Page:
Chair stacking artist Cary Fagan shares plans for his first chair design exclusively with identity

The Houston-based artist shares concept behind his first chair

Photography by Daniel Civetti

Houston-based chair stacking artist and photographer Cary Fagan shares the concept behind his first chair design, exclusively with identity

Stackable chairs are a common notion among designers and manufacturers, a feature created for flexibility and portability. Some of the world’s most famous chairs feature a stackable design, from Eames’ Molded Plastic Stacking Side Chair and Kartell’s Master Chair to Alvar Aalto’s iconic Stool 60 for Artek. For Houston-based chair stacking artist and photographer, Cary Fagan, the process of stacking chairs is less functional, and more about the practice and exploration.

“Stacking chairs is more about the sculptural performance and the thoughts leading up to the creation – the end piece. It isn’t meant to showcase design, though it accomplishes that notion. It is merely to show that it is possible to create in this form,” Fagan explains.

Photography by Daniel Civetti

Beginning his creative journey as a photographer and filmmaker and working with well-known names in the music and fashion industries including Solange, Kanye West and A$AP Rocky, Fagan became interested in chairs when he was invited to Japan for an artist’s residency in 2018. There he experimented outside of his usual medium and instead, discovered a love and appreciation for chairs, which he compares to people in their balance of complexity and simplicity.

“If you think about it, the kanji for chair in Japanese means ‘strange wood child’,” he says.

This discovery later led to the creation of a community-based platform called ‘Chairs are People’, where people from across the globe share their recent finds and cultivate one another’s appreciation for chairs – be it on its website, on Reddit or on Instagram.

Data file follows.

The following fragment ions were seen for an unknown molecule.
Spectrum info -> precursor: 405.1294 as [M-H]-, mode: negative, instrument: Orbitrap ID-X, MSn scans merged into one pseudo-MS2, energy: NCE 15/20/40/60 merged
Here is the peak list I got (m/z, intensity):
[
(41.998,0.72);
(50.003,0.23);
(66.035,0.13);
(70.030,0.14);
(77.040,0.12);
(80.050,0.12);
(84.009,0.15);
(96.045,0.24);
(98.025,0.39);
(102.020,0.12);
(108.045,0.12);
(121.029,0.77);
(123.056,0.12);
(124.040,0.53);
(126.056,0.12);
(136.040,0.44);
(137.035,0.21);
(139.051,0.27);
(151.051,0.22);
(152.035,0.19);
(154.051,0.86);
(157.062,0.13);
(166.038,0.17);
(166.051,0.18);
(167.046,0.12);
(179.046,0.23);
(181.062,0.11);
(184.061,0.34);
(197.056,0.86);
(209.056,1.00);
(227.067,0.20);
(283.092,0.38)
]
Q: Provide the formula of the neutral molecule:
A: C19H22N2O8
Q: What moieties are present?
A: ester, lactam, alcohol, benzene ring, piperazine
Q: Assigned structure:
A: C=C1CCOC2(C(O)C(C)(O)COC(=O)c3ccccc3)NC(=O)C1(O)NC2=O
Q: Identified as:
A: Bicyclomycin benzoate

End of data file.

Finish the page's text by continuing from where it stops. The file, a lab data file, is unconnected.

A year after his residency in Japan, Fagan was invited to Florence by Numeroventi, an artist and design residency, where he was commissioned to further explore chair stacking as an art form, which he says opened his eyes to the artistry of stacking. In Italy, Fagan also had the opportunity to explore chairs from a more design-focused perspective.

Photography by Cary Fagan

“In January, I was in Milan visiting the Triennale Milano and ironically, they had an exhibition called ‘Italian Radical Designs’. I got to study some of the most prolific works from the 1940s to the 90s, with the Pratone being one of my favourites,” he shares.

Earlier this year, Fagan designed his first chair, which is currently under production. The unnamed piece will be launched under his newly established and trademarked brand, Chairs are People – an extension of his existing online community.

Photography by Daniel Civetti

The steel-framed chair will feature leather upholstery and curved legs that appear to be floating, with an acrylic form connecting the legs and seat to establish support, inspired by the shapes found across the Memphis style which Fagan greatly admires for its bold forms.

“I’ve been very inspired by the Memphis Group and Memphis style. I love their shapes,” he shares. “The idea is to give the viewer clean lines that are then interrupted by this object in the middle.”

The soon-to-launch chair, which he describes as an “original design that is imperfect”, is also inspired by designs from Natuzzi and Herman Miller.

“I fused my favourite chair designers with my favourite features from their designs,” he says. “I’ve recently come to the consensus that this chair is meant to serve as a temporary experience – maybe as a dinner or luncheon chair. I’m sure the idea will evolve once it’s in front of me,” he adds, explaining his plans to introduce a family of chairs based on his first design that will serve different scenarios – from lounge to work, and even a stool version.

“I have a few other ideas for chairs in the future but this aspiration is an investment and a risky one,” he confides. “As I approach my first prototype, I keep in mind that there is, in fact, no such thing as a perfect chair.”